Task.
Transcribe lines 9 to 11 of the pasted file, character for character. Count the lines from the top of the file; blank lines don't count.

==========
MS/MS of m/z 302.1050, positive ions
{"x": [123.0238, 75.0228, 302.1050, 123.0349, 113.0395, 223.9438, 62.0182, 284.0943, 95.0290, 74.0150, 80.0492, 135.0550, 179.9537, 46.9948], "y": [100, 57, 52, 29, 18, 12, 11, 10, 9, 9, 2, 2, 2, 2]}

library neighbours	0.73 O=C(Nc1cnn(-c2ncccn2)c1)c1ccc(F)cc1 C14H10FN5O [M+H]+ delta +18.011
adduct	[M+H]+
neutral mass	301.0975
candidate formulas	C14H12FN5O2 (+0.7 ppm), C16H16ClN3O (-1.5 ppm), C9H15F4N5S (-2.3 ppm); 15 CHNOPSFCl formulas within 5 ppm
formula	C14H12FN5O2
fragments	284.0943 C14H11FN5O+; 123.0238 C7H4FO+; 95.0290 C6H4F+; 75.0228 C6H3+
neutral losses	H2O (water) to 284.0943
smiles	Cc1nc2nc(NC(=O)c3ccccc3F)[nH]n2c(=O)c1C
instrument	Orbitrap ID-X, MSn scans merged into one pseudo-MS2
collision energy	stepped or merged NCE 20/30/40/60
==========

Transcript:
neutral losses	H2O (water) to 284.0943
smiles	Cc1nc2nc(NC(=O)c3ccccc3F)[nH]n2c(=O)c1C
instrument	Orbitrap ID-X, MSn scans merged into one pseudo-MS2